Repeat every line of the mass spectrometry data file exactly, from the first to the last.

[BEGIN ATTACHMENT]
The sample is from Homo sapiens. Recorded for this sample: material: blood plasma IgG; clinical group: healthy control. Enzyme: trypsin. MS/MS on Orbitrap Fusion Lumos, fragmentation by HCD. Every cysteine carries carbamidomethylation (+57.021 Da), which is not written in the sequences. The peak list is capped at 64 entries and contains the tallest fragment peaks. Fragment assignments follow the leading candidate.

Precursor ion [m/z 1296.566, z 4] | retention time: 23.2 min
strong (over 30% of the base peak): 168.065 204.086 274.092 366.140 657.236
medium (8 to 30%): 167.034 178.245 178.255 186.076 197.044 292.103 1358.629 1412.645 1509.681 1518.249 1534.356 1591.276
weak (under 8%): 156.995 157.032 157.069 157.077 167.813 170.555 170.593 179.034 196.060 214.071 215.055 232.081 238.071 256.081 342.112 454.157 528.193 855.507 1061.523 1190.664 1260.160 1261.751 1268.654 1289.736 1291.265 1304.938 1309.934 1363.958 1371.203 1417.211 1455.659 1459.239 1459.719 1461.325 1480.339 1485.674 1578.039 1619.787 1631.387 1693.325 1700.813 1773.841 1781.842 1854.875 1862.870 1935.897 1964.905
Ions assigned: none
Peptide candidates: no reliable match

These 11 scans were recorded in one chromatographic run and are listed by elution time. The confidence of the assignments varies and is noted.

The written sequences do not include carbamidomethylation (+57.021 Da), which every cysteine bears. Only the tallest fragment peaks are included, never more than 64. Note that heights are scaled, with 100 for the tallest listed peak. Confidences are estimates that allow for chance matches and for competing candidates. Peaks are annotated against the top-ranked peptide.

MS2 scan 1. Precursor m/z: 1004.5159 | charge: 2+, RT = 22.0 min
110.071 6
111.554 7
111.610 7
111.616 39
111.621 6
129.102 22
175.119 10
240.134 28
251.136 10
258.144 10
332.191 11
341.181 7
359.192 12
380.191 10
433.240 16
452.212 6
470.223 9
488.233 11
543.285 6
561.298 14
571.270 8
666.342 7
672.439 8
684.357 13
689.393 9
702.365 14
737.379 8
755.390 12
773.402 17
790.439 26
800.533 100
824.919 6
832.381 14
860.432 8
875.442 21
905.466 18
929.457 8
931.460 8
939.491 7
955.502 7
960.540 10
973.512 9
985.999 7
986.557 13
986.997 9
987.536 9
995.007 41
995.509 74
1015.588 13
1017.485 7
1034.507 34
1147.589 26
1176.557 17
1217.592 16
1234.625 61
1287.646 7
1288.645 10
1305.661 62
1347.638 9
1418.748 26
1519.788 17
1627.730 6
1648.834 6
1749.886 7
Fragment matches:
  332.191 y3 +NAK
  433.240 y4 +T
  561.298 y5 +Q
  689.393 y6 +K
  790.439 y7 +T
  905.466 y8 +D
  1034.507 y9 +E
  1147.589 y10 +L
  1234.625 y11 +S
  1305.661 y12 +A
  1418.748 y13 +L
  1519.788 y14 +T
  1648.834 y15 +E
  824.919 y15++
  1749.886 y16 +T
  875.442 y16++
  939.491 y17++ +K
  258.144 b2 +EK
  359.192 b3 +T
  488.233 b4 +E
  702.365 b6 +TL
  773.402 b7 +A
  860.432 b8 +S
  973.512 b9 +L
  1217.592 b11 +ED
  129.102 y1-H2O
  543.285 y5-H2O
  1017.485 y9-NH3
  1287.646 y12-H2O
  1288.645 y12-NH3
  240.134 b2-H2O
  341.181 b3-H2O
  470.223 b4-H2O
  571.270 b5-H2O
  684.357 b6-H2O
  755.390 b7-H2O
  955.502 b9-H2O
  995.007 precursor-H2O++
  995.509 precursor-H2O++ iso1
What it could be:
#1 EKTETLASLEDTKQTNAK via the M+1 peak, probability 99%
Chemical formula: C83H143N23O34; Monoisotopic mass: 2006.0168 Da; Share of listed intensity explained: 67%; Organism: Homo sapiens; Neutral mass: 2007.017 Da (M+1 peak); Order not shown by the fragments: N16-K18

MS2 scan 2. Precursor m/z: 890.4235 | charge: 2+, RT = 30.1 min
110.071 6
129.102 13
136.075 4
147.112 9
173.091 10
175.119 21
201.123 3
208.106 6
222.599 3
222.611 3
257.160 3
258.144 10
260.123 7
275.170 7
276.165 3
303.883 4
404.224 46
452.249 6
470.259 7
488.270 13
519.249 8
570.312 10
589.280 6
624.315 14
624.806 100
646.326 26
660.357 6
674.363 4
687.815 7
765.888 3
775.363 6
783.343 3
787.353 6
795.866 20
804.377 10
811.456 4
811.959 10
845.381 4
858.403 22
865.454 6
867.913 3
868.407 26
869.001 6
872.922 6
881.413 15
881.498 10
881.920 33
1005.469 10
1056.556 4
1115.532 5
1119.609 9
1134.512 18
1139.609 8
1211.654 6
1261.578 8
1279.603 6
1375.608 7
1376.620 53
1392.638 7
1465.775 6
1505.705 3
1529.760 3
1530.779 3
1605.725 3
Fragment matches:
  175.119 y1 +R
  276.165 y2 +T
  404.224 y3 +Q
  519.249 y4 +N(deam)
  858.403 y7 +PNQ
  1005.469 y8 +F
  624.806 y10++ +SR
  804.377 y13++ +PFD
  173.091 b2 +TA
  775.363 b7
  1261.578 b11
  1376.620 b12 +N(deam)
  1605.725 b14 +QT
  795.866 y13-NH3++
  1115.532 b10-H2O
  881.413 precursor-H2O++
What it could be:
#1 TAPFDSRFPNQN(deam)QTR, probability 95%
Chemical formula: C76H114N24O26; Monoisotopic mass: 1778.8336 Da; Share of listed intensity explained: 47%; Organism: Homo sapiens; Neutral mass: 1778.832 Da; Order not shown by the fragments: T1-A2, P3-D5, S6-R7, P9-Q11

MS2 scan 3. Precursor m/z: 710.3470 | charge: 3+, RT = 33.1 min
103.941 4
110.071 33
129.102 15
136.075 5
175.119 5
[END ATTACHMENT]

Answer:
The sample is from Homo sapiens. Recorded for this sample: material: blood plasma IgG; clinical group: healthy control. Enzyme: trypsin. MS/MS on Orbitrap Fusion Lumos, fragmentation by HCD. Every cysteine carries carbamidomethylation (+57.021 Da), which is not written in the sequences. The peak list is capped at 64 entries and contains the tallest fragment peaks. Fragment assignments follow the leading candidate.

Precursor ion [m/z 1296.566, z 4] | retention time: 23.2 min
strong (over 30% of the base peak): 168.065 204.086 274.092 366.140 657.236
medium (8 to 30%): 167.034 178.245 178.255 186.076 197.044 292.103 1358.629 1412.645 1509.681 1518.249 1534.356 1591.276
weak (under 8%): 156.995 157.032 157.069 157.077 167.813 170.555 170.593 179.034 196.060 214.071 215.055 232.081 238.071 256.081 342.112 454.157 528.193 855.507 1061.523 1190.664 1260.160 1261.751 1268.654 1289.736 1291.265 1304.938 1309.934 1363.958 1371.203 1417.211 1455.659 1459.239 1459.719 1461.325 1480.339 1485.674 1578.039 1619.787 1631.387 1693.325 1700.813 1773.841 1781.842 1854.875 1862.870 1935.897 1964.905
Ions assigned: none
Peptide candidates: no reliable match

These 11 scans were recorded in one chromatographic run and are listed by elution time. The confidence of the assignments varies and is noted.

The written sequences do not include carbamidomethylation (+57.021 Da), which every cysteine bears. Only the tallest fragment peaks are included, never more than 64. Note that heights are scaled, with 100 for the tallest listed peak. Confidences are estimates that allow for chance matches and for competing candidates. Peaks are annotated against the top-ranked peptide.

MS2 scan 1. Precursor m/z: 1004.5159 | charge: 2+, RT = 22.0 min
110.071 6
111.554 7
111.610 7
111.616 39
111.621 6
129.102 22
175.119 10
240.134 28
251.136 10
258.144 10
332.191 11
341.181 7
359.192 12
380.191 10
433.240 16
452.212 6
470.223 9
488.233 11
543.285 6
561.298 14
571.270 8
666.342 7
672.439 8
684.357 13
689.393 9
702.365 14
737.379 8
755.390 12
773.402 17
790.439 26
800.533 100
824.919 6
832.381 14
860.432 8
875.442 21
905.466 18
929.457 8
931.460 8
939.491 7
955.502 7
960.540 10
973.512 9
985.999 7
986.557 13
986.997 9
987.536 9
995.007 41
995.509 74
1015.588 13
1017.485 7
1034.507 34
1147.589 26
1176.557 17
1217.592 16
1234.625 61
1287.646 7
1288.645 10
1305.661 62
1347.638 9
1418.748 26
1519.788 17
1627.730 6
1648.834 6
1749.886 7
Fragment matches:
  332.191 y3 +NAK
  433.240 y4 +T
  561.298 y5 +Q
  689.393 y6 +K
  790.439 y7 +T
  905.466 y8 +D
  1034.507 y9 +E
  1147.589 y10 +L
  1234.625 y11 +S
  1305.661 y12 +A
  1418.748 y13 +L
  1519.788 y14 +T
  1648.834 y15 +E
  824.919 y15++
  1749.886 y16 +T
  875.442 y16++
  939.491 y17++ +K
  258.144 b2 +EK
  359.192 b3 +T
  488.233 b4 +E
  702.365 b6 +TL
  773.402 b7 +A
  860.432 b8 +S
  973.512 b9 +L
  1217.592 b11 +ED
  129.102 y1-H2O
  543.285 y5-H2O
  1017.485 y9-NH3
  1287.646 y12-H2O
  1288.645 y12-NH3
  240.134 b2-H2O
  341.181 b3-H2O
  470.223 b4-H2O
  571.270 b5-H2O
  684.357 b6-H2O
  755.390 b7-H2O
  955.502 b9-H2O
  995.007 precursor-H2O++
  995.509 precursor-H2O++ iso1
What it could be:
#1 EKTETLASLEDTKQTNAK via the M+1 peak, probability 99%
Chemical formula: C83H143N23O34; Monoisotopic mass: 2006.0168 Da; Share of listed intensity explained: 67%; Organism: Homo sapiens; Neutral mass: 2007.017 Da (M+1 peak); Order not shown by the fragments: N16-K18

MS2 scan 2. Precursor m/z: 890.4235 | charge: 2+, RT = 30.1 min
110.071 6
129.102 13
136.075 4
147.112 9
173.091 10
175.119 21
201.123 3
208.106 6
222.599 3
222.611 3
257.160 3
258.144 10
260.123 7
275.170 7
276.165 3
303.883 4
404.224 46
452.249 6
470.259 7
488.270 13
519.249 8
570.312 10
589.280 6
624.315 14
624.806 100
646.326 26
660.357 6
674.363 4
687.815 7
765.888 3
775.363 6
783.343 3
787.353 6
795.866 20
804.377 10
811.456 4
811.959 10
845.381 4
858.403 22
865.454 6
867.913 3
868.407 26
869.001 6
872.922 6
881.413 15
881.498 10
881.920 33
1005.469 10
1056.556 4
1115.532 5
1119.609 9
1134.512 18
1139.609 8
1211.654 6
1261.578 8
1279.603 6
1375.608 7
1376.620 53
1392.638 7
1465.775 6
1505.705 3
1529.760 3
1530.779 3
1605.725 3
Fragment matches:
  175.119 y1 +R
  276.165 y2 +T
  404.224 y3 +Q
  519.249 y4 +N(deam)
  858.403 y7 +PNQ
  1005.469 y8 +F
  624.806 y10++ +SR
  804.377 y13++ +PFD
  173.091 b2 +TA
  775.363 b7
  1261.578 b11
  1376.620 b12 +N(deam)
  1605.725 b14 +QT
  795.866 y13-NH3++
  1115.532 b10-H2O
  881.413 precursor-H2O++
What it could be:
#1 TAPFDSRFPNQN(deam)QTR, probability 95%
Chemical formula: C76H114N24O26; Monoisotopic mass: 1778.8336 Da; Share of listed intensity explained: 47%; Organism: Homo sapiens; Neutral mass: 1778.832 Da; Order not shown by the fragments: T1-A2, P3-D5, S6-R7, P9-Q11

MS2 scan 3. Precursor m/z: 710.3470 | charge: 3+, RT = 33.1 min
103.941 4
110.071 33
129.102 15
136.075 5
175.119 5